Under questioning by Greens Senator Rachel Siewert, the Department of Agriculture has confirmed berries being imported to Australia are not being subjected to any extra safety checks, in spite of contaminated products sparking an outbreak of Hepatitis A.
Department of Agriculture Secretary Dr Paul Grimes has told a Senate Estimates hearing this morning, "We have not made changes on surveillance rates broadly at this stage."
Senator Siewert has described that as a completely ludicrous failure.
"It is clear that our border protection is sluggishly reactive rather than preventative when it comes to keeping imported products safe. This is not very assuring for any Australian consumer," said Senator Siewert.
"The current regime failed in preventing the contaminated product entering the country in the first place, the Government is not moving quickly enough to prevent further potential infection."
Greens Leader Christine Milne told the hearing the community has been let down, especially as contaminated berries had already been linked to a Hepatitis A outbreak in Europe.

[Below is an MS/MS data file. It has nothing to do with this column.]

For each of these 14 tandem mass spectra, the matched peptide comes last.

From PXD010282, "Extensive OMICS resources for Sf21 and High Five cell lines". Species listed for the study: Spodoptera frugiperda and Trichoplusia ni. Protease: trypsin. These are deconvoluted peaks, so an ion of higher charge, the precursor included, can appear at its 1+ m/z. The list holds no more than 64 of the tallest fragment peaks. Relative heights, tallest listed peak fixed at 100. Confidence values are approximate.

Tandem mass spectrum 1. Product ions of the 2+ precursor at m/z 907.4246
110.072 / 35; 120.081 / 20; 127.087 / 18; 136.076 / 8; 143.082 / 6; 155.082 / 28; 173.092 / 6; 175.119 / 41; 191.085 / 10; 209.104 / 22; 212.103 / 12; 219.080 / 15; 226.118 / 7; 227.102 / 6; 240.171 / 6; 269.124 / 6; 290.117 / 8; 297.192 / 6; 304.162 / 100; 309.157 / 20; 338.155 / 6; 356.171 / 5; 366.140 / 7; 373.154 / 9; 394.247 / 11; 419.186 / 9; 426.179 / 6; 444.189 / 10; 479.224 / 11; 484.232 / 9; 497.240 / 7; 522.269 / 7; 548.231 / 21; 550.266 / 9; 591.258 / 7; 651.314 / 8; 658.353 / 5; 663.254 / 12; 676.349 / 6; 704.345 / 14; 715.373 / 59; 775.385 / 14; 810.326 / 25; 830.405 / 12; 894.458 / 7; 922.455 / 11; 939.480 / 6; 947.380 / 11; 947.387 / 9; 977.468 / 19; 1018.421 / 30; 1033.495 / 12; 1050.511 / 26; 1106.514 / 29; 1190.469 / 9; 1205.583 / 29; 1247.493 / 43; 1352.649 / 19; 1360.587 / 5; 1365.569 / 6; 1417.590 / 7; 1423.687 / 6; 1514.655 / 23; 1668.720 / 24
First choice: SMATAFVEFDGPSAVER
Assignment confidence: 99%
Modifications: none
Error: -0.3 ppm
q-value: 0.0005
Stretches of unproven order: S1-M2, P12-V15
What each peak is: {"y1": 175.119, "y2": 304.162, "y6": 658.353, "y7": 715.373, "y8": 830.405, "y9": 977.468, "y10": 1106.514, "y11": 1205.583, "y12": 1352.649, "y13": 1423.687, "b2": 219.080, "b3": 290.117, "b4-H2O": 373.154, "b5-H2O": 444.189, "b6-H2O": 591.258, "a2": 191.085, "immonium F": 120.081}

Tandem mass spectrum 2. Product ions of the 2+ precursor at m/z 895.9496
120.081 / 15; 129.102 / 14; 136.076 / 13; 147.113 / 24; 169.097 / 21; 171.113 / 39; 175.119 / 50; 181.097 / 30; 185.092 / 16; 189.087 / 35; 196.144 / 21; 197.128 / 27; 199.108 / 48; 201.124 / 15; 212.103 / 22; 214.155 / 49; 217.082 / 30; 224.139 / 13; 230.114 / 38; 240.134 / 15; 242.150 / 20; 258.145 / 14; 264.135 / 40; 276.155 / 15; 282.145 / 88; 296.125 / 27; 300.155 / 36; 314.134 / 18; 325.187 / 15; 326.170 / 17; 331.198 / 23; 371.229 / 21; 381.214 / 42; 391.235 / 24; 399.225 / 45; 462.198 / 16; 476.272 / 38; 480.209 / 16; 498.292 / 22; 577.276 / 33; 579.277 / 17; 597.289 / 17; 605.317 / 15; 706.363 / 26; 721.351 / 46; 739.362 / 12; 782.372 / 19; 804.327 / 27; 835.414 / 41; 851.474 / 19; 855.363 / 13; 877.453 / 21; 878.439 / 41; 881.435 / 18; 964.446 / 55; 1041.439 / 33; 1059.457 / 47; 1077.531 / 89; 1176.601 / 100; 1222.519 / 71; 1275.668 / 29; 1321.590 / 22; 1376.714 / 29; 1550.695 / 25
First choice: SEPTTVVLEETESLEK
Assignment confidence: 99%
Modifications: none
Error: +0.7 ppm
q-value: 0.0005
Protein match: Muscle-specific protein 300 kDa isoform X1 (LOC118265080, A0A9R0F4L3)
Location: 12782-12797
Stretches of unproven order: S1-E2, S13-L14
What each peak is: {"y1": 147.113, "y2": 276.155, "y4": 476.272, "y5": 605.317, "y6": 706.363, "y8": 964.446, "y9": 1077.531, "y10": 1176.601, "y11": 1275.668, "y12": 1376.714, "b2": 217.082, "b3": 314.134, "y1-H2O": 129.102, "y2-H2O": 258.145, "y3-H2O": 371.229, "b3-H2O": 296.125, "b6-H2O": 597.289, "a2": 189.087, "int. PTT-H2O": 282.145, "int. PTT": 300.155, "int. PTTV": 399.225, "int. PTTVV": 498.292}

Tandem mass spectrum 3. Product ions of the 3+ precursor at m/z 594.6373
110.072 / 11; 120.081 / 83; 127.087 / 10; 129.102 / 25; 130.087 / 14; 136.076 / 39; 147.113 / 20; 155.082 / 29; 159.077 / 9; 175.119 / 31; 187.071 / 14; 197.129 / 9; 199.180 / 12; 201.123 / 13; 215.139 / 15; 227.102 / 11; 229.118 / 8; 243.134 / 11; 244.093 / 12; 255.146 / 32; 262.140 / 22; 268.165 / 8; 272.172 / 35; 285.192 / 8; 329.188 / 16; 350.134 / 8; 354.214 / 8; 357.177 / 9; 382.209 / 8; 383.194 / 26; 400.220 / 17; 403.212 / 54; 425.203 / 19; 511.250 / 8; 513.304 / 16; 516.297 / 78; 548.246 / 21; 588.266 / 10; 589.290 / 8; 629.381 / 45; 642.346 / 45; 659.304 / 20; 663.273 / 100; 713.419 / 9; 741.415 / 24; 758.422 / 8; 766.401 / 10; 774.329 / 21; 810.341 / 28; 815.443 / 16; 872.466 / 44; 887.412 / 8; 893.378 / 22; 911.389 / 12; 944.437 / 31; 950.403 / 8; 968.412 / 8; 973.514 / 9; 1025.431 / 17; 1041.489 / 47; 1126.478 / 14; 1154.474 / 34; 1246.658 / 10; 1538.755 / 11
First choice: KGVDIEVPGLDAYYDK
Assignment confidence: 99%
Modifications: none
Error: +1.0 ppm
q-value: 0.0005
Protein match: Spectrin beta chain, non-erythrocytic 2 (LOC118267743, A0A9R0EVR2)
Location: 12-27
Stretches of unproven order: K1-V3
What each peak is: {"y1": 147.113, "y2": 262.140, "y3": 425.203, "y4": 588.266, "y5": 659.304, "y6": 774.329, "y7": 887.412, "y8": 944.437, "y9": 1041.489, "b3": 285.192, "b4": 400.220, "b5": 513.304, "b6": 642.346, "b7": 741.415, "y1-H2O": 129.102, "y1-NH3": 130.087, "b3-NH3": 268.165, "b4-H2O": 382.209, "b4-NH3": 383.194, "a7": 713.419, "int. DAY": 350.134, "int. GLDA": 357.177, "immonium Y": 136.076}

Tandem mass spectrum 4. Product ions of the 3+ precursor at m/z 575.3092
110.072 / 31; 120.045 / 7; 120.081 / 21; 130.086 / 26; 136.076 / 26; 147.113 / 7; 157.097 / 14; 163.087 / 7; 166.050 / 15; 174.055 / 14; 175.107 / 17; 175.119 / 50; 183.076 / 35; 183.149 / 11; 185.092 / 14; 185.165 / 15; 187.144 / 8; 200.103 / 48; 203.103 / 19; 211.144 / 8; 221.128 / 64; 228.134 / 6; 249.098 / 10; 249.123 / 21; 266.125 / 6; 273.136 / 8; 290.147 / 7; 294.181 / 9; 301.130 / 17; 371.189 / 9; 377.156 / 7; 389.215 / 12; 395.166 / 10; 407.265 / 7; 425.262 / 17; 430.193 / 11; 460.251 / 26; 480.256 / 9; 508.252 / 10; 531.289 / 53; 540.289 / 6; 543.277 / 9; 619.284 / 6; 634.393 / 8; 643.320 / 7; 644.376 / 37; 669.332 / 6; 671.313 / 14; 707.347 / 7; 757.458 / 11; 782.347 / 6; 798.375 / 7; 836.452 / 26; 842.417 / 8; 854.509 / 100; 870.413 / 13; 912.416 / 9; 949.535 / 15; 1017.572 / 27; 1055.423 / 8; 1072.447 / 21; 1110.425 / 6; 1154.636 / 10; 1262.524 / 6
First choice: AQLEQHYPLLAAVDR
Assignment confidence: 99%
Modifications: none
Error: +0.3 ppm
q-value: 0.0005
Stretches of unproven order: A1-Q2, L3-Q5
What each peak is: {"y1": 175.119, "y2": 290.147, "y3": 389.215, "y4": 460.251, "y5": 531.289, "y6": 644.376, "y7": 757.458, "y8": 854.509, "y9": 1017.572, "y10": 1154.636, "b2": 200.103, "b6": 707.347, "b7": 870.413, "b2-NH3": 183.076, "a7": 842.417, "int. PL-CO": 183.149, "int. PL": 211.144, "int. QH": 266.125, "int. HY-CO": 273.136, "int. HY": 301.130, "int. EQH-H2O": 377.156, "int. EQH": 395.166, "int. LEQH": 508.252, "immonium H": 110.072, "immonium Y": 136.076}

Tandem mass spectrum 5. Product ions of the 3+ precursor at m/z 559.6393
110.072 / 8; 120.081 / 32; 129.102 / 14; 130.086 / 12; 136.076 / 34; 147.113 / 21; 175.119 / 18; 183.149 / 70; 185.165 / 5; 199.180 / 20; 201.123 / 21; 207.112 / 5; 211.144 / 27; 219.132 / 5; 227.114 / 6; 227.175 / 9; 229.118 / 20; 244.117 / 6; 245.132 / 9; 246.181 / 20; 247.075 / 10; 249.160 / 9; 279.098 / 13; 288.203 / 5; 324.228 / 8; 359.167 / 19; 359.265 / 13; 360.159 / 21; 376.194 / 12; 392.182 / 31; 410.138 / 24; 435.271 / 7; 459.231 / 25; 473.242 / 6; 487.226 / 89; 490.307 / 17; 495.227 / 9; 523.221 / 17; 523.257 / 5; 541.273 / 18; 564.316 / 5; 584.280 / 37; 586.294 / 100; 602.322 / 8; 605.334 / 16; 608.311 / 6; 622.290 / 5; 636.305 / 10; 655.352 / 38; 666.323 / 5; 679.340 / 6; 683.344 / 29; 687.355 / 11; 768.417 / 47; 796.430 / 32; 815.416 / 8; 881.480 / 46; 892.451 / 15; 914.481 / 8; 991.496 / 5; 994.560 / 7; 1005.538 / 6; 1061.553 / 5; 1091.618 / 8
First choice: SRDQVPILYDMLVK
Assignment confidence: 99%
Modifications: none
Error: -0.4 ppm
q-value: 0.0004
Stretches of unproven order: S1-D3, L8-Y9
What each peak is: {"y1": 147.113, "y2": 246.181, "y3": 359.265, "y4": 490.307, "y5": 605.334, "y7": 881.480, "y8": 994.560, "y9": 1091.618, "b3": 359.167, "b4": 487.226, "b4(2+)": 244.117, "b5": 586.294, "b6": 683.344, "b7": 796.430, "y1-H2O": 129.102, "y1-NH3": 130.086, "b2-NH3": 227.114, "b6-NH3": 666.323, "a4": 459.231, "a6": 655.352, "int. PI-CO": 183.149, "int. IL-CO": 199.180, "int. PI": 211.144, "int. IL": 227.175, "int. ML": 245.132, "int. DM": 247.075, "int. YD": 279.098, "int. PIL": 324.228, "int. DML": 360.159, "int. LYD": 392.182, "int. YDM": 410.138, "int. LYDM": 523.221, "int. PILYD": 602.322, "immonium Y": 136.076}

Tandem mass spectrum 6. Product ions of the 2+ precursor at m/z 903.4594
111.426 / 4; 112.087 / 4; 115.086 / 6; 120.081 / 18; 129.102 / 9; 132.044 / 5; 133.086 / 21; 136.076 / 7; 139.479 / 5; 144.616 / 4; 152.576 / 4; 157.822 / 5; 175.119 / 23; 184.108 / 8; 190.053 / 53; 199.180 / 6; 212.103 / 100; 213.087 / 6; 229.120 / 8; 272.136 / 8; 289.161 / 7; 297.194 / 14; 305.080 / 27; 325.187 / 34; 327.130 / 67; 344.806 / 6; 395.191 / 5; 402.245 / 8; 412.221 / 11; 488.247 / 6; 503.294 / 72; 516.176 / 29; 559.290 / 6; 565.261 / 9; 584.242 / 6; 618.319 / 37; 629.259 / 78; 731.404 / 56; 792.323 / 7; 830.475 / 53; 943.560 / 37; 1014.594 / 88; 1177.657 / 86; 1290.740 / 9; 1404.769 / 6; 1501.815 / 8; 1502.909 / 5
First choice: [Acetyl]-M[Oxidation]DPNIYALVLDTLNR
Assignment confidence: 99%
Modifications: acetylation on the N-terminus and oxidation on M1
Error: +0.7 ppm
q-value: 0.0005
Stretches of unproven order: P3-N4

"We've got a whole ministerial office and bureaucracy that's meant to be looking at biosecurity and keeping Australians healthy and protected from contaminated imports.
"Surely we don't have to wait for something bad to happen when we know there are problems with particular produce in other parts of the world."
Senator Milne says better country of origin food labelling is an opportunity for consensus in Australian politics this week.
"Everyone agrees we need better food labelling to protect consumers and support farmers. The Greens' bill is ready to go and the consultation has been exhaustive. Let's get this done," Senator Milne said.